The Rory Peck Awards celebrates the work of filmmakers working in the most extreme circumstances. Roland Denning covered the event, and found that the art of making films that matter is still well and truly alive.
The Rory Peck awards are the annual celebration of the work of those behind the camera in news and current affairs. Rory Peck himself was a cameraman who died in the course of duty in Moscow in 1993, and the Rory Peck Trust does fantastic work supporting freelance camera people around the world through training, security, insurance and grants to cover freelancers’ basic needs. As you can imagine, demand for their support far exceeds what they are able to supply.
News was once considered the lowly cousin of filmmaking, often associated with grainy, shaky images redeemed only by the fact the operator was in the right place at the right time. Watching the pictures on the large cinema screen at BFI Southbank in London on Thursday night, nothing could be further from the case: current technology means that the smallest crew in the most difficult circumstances can produce images of cinema quality.
‘Difficult circumstances’ in an understatement. We saw the results of filmmakers working in the most extreme conditions in Syria, Myanmar, Sudan, Charlottesville, Mosul, Yemen and Venezuela, sometime with bombs literally exploding all around them.
What was clear was that all the filmmakers were also, at heart, story tellers – there was nothing merely functional about their work. In some cases, even though I am hesitant to use the term in this context, the images were actually beautiful. Alexander Houghton’s film, shot in a remote village in Venezuela followed a local fisherman trapped in a state of poverty, hoping to provide for his diabetic father and daughter by joining the contraband trade. It has a poetic quality you would not expect from the subject matter.
On the other hand, Muman Husari’s report was filmed on an cameraphone – and it did look like it. But the fact it was shot in an underground shelter tunnel in Syria during a heavy shelling raid, as women were sewing together improvised gas masks, makes any criticism of its technical quality irrelevant. It is an extremely moving and essential report.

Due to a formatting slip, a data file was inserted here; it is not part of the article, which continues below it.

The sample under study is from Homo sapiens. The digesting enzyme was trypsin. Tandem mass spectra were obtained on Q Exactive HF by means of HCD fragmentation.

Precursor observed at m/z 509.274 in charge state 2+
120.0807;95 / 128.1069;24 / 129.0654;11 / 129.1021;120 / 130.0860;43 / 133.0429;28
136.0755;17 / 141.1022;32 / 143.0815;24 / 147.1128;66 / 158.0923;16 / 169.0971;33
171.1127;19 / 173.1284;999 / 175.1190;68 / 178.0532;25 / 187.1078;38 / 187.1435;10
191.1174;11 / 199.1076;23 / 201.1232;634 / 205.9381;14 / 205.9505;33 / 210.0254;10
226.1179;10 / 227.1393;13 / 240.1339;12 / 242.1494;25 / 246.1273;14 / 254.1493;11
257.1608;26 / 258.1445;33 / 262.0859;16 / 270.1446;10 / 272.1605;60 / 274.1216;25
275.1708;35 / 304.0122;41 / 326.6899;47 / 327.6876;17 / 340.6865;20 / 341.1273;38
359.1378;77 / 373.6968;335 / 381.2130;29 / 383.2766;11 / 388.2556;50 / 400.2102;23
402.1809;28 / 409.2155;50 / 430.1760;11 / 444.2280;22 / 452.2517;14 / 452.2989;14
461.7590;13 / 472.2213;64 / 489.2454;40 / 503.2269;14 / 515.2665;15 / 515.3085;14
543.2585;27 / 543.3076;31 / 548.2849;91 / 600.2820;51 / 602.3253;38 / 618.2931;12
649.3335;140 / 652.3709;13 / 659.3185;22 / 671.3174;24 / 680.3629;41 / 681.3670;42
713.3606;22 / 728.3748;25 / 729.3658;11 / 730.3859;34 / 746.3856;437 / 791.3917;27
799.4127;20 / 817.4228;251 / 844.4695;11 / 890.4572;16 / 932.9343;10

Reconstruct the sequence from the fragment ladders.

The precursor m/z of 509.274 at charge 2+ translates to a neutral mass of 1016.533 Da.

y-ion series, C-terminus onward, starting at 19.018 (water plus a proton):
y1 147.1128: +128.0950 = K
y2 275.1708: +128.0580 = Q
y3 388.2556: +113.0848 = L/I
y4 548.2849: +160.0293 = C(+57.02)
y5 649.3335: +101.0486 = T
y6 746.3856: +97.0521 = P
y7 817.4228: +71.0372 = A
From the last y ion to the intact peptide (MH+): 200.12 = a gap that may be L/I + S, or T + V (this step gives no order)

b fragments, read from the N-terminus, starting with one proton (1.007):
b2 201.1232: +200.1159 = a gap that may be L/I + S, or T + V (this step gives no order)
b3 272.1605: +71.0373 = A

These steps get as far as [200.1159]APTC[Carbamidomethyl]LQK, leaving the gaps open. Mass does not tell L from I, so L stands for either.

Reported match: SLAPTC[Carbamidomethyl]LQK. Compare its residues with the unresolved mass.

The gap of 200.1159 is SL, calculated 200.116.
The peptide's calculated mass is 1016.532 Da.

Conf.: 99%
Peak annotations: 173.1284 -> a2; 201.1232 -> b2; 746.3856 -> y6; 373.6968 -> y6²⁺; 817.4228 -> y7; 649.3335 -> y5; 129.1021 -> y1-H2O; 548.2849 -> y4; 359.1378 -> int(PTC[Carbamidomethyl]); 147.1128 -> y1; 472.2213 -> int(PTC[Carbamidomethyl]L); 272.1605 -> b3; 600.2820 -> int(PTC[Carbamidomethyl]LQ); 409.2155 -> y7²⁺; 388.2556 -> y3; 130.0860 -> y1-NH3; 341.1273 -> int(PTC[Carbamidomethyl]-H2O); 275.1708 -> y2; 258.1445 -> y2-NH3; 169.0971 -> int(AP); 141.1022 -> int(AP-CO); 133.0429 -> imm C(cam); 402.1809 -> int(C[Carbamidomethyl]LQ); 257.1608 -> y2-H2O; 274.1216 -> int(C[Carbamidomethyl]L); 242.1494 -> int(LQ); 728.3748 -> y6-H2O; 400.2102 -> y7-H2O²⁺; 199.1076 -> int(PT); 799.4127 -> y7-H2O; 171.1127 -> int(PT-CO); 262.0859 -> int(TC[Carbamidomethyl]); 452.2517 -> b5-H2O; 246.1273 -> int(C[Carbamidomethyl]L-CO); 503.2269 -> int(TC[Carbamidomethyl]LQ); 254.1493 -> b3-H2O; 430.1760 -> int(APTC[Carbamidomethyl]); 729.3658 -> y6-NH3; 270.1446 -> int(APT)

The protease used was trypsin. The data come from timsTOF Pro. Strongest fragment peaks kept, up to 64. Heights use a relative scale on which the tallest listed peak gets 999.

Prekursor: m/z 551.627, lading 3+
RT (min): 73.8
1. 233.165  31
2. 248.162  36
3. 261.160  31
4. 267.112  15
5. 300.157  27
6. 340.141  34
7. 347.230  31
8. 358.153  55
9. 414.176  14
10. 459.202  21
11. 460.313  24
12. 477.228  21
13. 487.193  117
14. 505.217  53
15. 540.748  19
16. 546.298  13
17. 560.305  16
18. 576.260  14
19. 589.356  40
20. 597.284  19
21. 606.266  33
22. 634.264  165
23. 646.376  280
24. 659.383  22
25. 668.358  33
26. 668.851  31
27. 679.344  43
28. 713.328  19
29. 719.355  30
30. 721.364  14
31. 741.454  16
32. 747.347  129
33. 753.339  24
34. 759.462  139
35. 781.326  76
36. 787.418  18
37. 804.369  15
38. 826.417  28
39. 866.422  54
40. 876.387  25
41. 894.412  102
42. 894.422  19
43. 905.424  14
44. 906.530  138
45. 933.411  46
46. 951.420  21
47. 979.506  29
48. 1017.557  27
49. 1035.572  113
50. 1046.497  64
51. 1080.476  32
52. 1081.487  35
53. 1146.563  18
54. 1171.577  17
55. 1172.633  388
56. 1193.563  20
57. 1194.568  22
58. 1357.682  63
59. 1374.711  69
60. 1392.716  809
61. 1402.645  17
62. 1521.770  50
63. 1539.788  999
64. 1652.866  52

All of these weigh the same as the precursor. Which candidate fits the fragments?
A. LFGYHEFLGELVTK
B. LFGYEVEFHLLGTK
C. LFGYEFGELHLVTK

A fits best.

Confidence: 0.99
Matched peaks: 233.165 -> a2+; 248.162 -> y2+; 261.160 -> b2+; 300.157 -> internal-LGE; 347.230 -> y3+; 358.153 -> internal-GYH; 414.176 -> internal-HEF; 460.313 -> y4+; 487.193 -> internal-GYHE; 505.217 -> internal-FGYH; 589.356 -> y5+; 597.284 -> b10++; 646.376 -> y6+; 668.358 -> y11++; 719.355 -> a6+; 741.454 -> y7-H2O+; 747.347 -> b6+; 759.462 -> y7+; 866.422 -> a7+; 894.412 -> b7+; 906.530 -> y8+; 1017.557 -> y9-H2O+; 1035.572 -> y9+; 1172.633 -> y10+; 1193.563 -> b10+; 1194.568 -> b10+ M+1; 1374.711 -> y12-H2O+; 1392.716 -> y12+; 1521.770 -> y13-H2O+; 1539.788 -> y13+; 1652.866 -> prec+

A notable element of the evening was that three of the four category winners were women – an extraordinary achievement given the macho stereotype of the foreign news reporter and the situations they face.
Winner of the News Features prize went to Roopa Gogineni
The winner of the news category (for reports up to 10 minutes) was Spanish filmmaker Mikel Konate for a very powerful portrayal of a rescue mission in the Mediterranean of African migrants. A harrowing story superbly shot.
Some filmmakers managed to find humour in the darkest of subjects. The News Features prize went to American Roopa Gogineni for an amazing story of satirical Rebel Puppeteers in the Nuba mountains of Sudan. The film follows Ganja, the pacifist son of a rebel commander, who travels the countryside with a puppet of President Omar al-Bashi.
The Martin Adler prize, which honours a local freelancer went to Maltese investigative journalist Daphne Caruna Galizia who was killed by car bomb near her home in October 2017 after many death threats. Her work was dedicated to exposing corruption in Maltese politics and her son stated that his mother’s assassination matched the crimes on which she was reporting.
Winner of the Sony Impact Award, Deeyah Khan
Sony Impact Award
Finally, the Sony Impact Award for Current Affairs (programmes up to 60 minutes) went to Deeyah Khan and Darin Prindle for their astonishing film about neo-Nazis in the USA.
Khan, Norwegian by birth but now largely London based, is a female, liberal Muslim of Asian heritage and represents everything her subjects hate. Through sheer persistence and commitment she filmed some extraordinary interviews and interactions with leading far-right white supremacists. A woman with no previous filmmaking training or experience, she was catapulted into filmmaking by the storm of abuse she received after being interviewed by the BBC about living in a multicultural society. Her story is an extremely important and remarkable one and she will be the subject of separate article to be published here shortly.
What stands out in all these films is how the filmmakers have made an emotional connection to the people they filmed – there is little of the traditional distance between broadcaster and subject; they are humanitarian works in the finest sense, made by people often very close to their subjects. We can thank modern technology to enable the courageous and committed filmmakers honoured in these awards to be able to make those connections in the most extreme circumstances.